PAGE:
You haven’t bellydanced in years but for some reason it’s calling you back. You ring up the local school and tell the teacher you’d like to join their intermediate class and she tells you that no one, not even Shakira herself, gets to join her intermediate class without going through beginners first. You’re a bit affronted but quickly realise you haven’t got an isis wing to stand on. Her classes are in front of mirrors and everything is new and shiny. You listen to the mixed tape she’s made for you that has three versions of Aladdin’s theme song on it. It's strangely enchanting.
You meet another woman at a hafla who’s a bit of an oddball and says she also teaches not far from where you live. You are drawn to her. She’s one of those low-key characters that know everything about everything and you wonder sometimes whether she is even real. She starts teaching you steps from the Oulid Nail, Romani, Egyptian, Ghawazee. You’re always in a hall somewhere without mirrors. She has long black hair and might be a witch.
This reminds you of when you went to bellydance classes with your mum. Back then you danced in studios, halls, lounge rooms. You weren’t the only kid in the class. There was this tiny red head with a mean belly roll – your first experience of envy. Each class ended with a meditation lying on the ground that was all about goddesses and you counted how many cracks there were in the ceiling. Your mum danced like an octopus. It looked she had more arms and legs than she actually did. But she loved all the sisterhood stuff that came with bellydance. She’s pretty happy you’ve got back into it. ‘It’s in your blood’ she says. But you’re worried you’ve inherited the octopus gene.
One day your friend who’s the women’s officer at university, asks you to start performing on campus and next minute you’re teaching a little class of your own. Your teacher is happy for you. She dances at your hafla. Years later you’ll look back at the video and wonder why you didn’t make her the big star.
One day you visit her house. It’s full of sparkly material and feels like Merlin might live there.
At your last hafla you reveal you are having an identity crisis by doing one serious tribalesque piece and one jazz inspired burlesque piece with your boobs half hanging out. You’re glad that Facebook hasn’t been invented yet.
Fortunately at this point you head overseas. You find a teacher who tells you to not bother coming back the next week unless you have fixed your armlines and you spend the next week practising in the reflection of your bedroom window.
She lets you perform with her advanced students at a Gypsy event and you blank out. She does an improvisation to a trumpet solo where she moves in an unedited, wild fashion – sprawling, ticking all over the floor. You’re in love.
Several dance teachers later, your technique isn’t as octupussy and you’re living in a different city. An opportunity comes up to teach again and this time you make your own genre. Gradually you learn how to teach by experimenting on a steady trickle of women who come through the doors. Note to self, do not ask beginners to seduce each other. Do not be too silly. Do not be too serious. A small group hang around long enough to see your style blossom and perform with you. You start improvising with musicians every chance you get. You learn to use space, to spin. You teach yourself a bunch of stuff through repetition and performing endlessly when you’re not ready.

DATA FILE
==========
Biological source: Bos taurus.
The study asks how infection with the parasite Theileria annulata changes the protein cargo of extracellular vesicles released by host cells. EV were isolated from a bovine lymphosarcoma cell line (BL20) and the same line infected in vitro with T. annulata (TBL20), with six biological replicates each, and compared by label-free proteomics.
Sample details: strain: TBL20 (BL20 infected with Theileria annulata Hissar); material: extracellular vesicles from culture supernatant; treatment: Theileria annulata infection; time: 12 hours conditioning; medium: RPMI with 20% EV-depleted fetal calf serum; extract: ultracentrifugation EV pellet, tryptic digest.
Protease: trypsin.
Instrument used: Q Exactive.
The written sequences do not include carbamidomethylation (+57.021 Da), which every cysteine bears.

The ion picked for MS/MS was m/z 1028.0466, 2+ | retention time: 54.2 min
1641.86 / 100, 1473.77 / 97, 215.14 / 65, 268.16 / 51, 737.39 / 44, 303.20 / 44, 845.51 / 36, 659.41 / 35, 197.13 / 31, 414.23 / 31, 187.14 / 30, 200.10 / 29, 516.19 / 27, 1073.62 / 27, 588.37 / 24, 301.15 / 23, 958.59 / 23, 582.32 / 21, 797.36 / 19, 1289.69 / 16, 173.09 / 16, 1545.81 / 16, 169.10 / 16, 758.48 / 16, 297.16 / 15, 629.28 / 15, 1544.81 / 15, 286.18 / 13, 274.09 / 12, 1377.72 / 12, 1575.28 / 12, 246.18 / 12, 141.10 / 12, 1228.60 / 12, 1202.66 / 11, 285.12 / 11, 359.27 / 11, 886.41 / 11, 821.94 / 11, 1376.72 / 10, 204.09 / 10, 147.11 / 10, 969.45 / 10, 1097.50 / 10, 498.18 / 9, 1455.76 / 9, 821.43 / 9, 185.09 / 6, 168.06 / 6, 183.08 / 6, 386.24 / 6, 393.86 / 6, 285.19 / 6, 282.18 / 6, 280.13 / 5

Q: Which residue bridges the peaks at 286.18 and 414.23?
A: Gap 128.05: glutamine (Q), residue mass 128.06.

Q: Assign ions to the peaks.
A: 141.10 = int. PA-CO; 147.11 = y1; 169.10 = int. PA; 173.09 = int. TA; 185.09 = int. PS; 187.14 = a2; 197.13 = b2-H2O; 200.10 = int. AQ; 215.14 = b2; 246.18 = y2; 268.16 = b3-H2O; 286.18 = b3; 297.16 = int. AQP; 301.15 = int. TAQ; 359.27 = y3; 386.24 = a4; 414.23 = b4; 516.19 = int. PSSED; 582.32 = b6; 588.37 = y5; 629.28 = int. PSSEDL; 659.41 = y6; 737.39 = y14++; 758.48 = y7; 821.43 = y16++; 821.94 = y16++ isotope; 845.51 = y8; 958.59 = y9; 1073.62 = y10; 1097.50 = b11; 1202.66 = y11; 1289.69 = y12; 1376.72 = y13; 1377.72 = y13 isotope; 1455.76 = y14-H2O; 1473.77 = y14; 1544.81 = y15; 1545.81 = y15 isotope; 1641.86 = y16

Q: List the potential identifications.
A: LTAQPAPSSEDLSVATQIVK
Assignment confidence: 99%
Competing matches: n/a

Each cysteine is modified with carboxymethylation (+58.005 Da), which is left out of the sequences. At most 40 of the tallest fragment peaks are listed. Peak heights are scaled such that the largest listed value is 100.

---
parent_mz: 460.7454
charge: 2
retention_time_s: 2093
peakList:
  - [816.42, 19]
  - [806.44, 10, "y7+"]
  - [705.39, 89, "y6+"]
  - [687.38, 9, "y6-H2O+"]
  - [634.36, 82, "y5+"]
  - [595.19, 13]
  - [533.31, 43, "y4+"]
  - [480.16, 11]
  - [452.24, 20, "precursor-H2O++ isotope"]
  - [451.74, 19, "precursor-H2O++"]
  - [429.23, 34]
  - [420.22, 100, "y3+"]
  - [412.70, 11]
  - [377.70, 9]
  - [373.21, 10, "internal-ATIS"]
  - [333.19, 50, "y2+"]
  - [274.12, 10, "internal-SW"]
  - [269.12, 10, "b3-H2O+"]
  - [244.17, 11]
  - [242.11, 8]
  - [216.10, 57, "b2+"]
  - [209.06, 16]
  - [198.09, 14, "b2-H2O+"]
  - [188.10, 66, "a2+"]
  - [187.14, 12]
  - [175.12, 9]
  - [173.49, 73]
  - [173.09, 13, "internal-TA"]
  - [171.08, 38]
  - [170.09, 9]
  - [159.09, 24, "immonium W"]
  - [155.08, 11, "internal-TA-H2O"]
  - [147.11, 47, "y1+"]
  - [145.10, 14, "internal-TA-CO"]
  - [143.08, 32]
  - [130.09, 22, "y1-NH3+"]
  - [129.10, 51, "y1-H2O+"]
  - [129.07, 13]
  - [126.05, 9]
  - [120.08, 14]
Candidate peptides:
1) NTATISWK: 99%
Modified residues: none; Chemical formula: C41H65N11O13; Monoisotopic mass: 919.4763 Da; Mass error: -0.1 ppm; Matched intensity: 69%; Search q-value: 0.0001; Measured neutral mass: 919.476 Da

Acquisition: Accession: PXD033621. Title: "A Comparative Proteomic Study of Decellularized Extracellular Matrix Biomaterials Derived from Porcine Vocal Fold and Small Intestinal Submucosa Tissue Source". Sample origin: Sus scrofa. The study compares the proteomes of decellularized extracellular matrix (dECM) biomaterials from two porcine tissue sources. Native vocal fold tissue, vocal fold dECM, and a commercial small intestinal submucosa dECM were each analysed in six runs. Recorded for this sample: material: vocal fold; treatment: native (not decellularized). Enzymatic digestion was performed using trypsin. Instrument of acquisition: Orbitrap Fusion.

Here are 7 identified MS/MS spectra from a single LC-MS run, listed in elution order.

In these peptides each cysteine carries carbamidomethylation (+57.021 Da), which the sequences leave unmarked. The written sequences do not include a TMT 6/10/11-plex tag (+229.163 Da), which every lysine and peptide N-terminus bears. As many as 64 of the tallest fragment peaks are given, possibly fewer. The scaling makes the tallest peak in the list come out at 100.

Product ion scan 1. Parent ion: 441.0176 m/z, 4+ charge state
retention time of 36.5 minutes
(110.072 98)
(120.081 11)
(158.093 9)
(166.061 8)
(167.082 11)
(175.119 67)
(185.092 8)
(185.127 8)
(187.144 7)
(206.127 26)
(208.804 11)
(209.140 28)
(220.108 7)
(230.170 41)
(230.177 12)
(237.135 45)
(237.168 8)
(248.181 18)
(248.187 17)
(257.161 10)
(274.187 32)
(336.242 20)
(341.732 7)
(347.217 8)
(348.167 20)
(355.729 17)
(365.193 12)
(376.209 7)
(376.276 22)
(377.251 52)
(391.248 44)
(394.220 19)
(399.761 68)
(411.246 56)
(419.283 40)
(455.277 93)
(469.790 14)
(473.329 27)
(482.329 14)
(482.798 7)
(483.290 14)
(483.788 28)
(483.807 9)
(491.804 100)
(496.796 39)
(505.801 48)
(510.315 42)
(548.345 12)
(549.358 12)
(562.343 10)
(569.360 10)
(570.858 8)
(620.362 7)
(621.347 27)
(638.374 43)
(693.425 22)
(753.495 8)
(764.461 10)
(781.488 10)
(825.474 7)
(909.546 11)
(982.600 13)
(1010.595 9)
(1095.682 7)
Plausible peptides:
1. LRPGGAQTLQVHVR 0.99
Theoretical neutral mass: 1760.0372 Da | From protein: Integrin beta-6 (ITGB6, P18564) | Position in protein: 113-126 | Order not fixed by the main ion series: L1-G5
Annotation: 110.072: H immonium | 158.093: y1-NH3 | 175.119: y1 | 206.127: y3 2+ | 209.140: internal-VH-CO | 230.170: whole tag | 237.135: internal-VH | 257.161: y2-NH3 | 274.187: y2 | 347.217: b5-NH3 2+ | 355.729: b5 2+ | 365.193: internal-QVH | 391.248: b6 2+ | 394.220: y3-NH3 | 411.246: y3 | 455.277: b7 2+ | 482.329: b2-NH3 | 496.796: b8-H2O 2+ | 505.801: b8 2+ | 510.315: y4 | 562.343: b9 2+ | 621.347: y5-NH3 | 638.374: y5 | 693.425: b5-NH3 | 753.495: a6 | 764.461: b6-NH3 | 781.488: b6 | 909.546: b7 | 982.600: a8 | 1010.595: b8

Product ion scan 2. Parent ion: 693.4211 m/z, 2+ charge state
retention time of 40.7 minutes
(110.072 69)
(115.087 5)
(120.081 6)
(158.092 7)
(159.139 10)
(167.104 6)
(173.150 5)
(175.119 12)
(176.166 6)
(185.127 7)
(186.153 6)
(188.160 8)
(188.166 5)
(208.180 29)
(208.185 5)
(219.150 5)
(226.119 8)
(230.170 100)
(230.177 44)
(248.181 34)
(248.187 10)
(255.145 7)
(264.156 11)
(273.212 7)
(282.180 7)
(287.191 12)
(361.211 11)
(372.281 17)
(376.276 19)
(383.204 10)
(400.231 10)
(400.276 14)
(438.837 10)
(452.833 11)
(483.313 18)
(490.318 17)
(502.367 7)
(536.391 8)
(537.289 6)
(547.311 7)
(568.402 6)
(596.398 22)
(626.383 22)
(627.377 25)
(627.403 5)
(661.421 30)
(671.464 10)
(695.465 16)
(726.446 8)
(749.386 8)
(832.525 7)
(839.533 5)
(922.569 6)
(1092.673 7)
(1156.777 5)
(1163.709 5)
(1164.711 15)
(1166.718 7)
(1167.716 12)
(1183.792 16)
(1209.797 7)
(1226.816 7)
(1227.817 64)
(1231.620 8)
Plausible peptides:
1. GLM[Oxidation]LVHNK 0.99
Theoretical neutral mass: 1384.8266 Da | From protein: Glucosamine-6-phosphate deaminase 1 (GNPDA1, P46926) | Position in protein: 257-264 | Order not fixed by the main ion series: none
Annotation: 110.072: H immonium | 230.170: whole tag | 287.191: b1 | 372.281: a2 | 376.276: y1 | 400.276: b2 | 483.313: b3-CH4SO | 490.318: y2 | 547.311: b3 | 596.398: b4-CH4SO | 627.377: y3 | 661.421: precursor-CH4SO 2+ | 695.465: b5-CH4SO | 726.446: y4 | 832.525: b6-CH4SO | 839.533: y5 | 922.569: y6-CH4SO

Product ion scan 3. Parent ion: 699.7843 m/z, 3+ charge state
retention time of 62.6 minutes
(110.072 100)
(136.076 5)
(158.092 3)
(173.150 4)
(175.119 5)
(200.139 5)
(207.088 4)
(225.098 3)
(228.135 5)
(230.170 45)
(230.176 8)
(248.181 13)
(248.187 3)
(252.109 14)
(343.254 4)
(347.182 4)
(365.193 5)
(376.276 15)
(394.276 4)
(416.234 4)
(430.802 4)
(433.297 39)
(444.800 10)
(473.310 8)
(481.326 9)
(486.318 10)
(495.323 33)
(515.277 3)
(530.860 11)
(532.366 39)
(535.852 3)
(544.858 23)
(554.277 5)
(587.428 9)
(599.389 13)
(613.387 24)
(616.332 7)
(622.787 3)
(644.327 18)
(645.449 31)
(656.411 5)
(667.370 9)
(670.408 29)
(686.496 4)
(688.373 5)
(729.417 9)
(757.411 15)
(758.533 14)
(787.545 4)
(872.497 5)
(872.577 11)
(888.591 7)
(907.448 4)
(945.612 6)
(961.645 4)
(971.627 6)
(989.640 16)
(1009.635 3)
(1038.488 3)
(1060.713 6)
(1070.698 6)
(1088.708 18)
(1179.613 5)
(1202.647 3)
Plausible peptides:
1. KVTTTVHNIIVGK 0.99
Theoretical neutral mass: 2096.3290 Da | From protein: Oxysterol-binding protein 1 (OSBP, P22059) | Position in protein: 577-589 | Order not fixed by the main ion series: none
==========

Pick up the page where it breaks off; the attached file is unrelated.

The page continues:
The school where you teach is a hub for contemporary dance, contact improvisation, and world fusions. You see a lot of people in track pants rolling around on the floor and walking in random directions. You see people picking up suitcases and putting them down again. For five minutes. You see people just lying there, looking like someone died. This has an effect on you. You remember the time your mum took you to the Opera house to watch a woman and man wearing body suits roll around each other for what seemed like 6 hours. Maybe it was just an hour. You were intrigued by how seamless it was. Where are their sequins?, you thought. You labelled it ‘sausage dance’ in your head and years later find a burning desire to sausage with other adults.
You join a contact improvisation class and constantly apologise because you’re not ex ballet, tap, jazz kid and you can’t do the splits. They don’t care. You secretly like dancing with men, rubbing backs, being lifted. You decide there is nothing better in the whole world than rolling on the floor. Apart from spinning that is. You decide to incorporate it into ‘your style’ of dance. You get used to awkward, stunned faces from audience members. Remarks like ‘you’re so creative.’ Or ‘I love how you express yourself’. You hope one day someone will think you can dance. Fortunately you’ve had years of experience of experimenting on audiences, so you keep going.
One day you find yourself speaking in a performance with an eastern European accent. You ask random men in the audience for massages and try to crowd surf. You ask men to come onto stage and pretend to be furniture for you to sit on. You have fiery arguments with strangers. People like this. They like it even more than your dancing. You keep going.
Be outrageous. Roll on someone. Spin. Turkish Drop.
Occasionally you break out a more solemn piece to Bjork. You lose half your students because it’s too dark. More wide eyes. You keep going.
Then you move again. You find a school that teaches a style very similar to yours. You buy a house next door to their studio. They invite you in. You learn and discover new things and continue to study contemporary dance. You start moving into a no-woman’s land – in between the east and the west. It’s too late to go back. To look back. Just keep going. One day, it will make sense.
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